A veteran retail analyst says growth in online shopping is exploding around the world, but Canadian retailers will have to up their game to cash in.
"It is growing at an astonishing rate," Doug Stephens told Daybreak Alberta this week.
"The retail sector, globally, usually grows at a rate of about four to six per cent a year. Online shopping is growing at more than 20 per cent a year, so it still represents a relatively small proportion of retail but it's growing at a rate that suggests it is going to be a larger and larger per cent of retail."
Stephens points to a record-breaking single day for a China-based online retailer.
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"Alibaba.com had a big $20-billion sales day," Stephens said.
The retailer, similar to Amazon, shattered sales records for its Singles Day promotion in November.
"To give you a sense of how that day went down, in the first hour of that sales day, $5 billion worth of merchandise was transacted. That runs at a rate of about $83 million a minute which is about what two Home Depots sell in a fiscal year, every minute of the first hour of that sale," Stephens explained.
"These kinds of figures are not unusual anymore. All of the records in the U.S. got shattered for online — Thanksgiving, Black Friday, Cyber Monday, you name it. This is a phenomenon. It has gone from incremental to exponential now."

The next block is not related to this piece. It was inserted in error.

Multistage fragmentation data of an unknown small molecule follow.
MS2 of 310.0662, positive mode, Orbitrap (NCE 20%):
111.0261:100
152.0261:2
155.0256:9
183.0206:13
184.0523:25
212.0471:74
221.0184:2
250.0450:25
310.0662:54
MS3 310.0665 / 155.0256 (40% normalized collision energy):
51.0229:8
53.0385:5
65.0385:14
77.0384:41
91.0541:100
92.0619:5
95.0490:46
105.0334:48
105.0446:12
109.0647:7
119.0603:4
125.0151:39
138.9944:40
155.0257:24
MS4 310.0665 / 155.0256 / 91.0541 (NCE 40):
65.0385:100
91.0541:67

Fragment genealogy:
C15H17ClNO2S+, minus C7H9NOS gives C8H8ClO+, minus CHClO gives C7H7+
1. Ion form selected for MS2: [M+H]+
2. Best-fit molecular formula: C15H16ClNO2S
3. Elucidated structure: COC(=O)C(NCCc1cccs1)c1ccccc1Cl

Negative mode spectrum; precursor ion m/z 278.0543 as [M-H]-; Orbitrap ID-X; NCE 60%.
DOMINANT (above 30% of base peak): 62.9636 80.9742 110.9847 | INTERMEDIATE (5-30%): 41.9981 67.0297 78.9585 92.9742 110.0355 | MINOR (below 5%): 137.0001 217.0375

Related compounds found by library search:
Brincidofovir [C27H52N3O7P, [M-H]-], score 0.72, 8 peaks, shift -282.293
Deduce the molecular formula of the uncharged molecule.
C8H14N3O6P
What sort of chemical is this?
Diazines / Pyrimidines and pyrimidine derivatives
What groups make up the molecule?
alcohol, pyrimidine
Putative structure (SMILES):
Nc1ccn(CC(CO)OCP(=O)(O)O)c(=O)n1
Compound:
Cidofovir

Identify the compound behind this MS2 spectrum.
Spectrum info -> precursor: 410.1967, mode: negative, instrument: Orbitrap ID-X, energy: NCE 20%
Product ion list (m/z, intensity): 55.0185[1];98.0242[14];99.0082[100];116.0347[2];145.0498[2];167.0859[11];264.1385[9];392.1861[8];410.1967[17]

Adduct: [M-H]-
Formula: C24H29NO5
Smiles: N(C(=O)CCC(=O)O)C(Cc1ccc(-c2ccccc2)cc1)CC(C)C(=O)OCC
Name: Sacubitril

But, Stephens points out, online shopping as a percentage of overall retail sales is still fairly small in Canada.
"Stats Canada just announced some figures saying only about two per cent of total retail purchasing is actually online, which is surprising," he said.
"Deloitte did a study and they looked at retailers on both sides of the border and they said it was pretty clear. Canadian retailers just aren't playing, they are just not in the game, they are not giving consumers the ability to shop online the way U.S. retailers do."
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Stephens says a challenge for all retailers, is a better-informed consumer.
"They are shopping more intelligently, they are scouring the internet for deals and sales and better pricing and they are gravitating toward the convenience," he said.
"A lot of this growth now is happening as a consequence of better mobile applications. It is infinitely easier today to shop on a mobile device than it was even a few years ago due to bigger screen sizes and better content."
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For the brick-and-mortar stores, they are going to have to improve their offerings.
"Really good malls, really good retailers out there are going to do fine, they are going to continue to do fine and online is going to continue to grow. What is really suffering are the regional malls, the smaller regional malls that don't have the assortment of brands, they don't have the fancy food court and nice restaurants and nice atmosphere. They are really having a difficult time and they will continue to," he said.
"Stores are necessarily going to have to become better experiences."
Some stores are combining a data-mining in-store experience with an app that drives people to it.
"Retailers like Costco are a good example," Stephens said.
"They are membership based. Everything you do online or in a store, in terms of your buying behaviour, is captured and it is understood. They are very good at feeding you promotions online that would drive you to a store."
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With files from Daybreak Alberta